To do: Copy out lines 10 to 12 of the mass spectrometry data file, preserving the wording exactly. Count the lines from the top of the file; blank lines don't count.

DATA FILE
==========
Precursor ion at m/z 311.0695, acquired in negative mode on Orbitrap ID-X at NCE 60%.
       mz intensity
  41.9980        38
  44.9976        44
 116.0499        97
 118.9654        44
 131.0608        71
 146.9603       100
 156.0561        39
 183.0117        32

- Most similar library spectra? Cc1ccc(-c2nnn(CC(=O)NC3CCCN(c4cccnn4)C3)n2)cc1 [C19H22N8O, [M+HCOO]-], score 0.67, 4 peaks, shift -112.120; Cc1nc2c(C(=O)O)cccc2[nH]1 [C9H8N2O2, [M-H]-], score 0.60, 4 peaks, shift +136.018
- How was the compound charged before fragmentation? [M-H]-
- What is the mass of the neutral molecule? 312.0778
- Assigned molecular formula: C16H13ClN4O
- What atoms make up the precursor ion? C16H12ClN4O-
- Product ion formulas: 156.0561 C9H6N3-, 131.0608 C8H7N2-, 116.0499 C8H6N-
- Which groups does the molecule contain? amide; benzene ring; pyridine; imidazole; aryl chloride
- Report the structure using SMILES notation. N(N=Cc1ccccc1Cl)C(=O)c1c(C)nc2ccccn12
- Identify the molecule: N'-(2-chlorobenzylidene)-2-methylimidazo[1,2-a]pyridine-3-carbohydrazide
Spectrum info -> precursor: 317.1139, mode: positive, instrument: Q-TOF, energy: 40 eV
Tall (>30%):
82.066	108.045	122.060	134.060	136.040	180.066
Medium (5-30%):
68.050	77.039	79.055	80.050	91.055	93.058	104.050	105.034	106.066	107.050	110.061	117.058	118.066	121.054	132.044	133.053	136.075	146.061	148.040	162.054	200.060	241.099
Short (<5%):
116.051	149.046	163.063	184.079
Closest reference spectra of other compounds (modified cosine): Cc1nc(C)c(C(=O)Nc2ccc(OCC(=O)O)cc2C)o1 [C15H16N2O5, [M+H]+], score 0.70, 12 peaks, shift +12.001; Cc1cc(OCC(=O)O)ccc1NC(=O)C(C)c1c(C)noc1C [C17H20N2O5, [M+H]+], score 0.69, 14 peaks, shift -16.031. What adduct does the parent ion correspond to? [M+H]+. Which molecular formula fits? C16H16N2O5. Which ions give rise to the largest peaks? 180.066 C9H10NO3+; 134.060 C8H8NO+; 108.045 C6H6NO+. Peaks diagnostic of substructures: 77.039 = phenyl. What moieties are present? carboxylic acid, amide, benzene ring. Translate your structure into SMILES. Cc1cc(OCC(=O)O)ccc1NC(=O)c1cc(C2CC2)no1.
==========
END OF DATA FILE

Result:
 183.0117        32

- Most similar library spectra? Cc1ccc(-c2nnn(CC(=O)NC3CCCN(c4cccnn4)C3)n2)cc1 [C19H22N8O, [M+HCOO]-], score 0.67, 4 peaks, shift -112.120; Cc1nc2c(C(=O)O)cccc2[nH]1 [C9H8N2O2, [M-H]-], score 0.60, 4 peaks, shift +136.018
- How was the compound charged before fragmentation? [M-H]-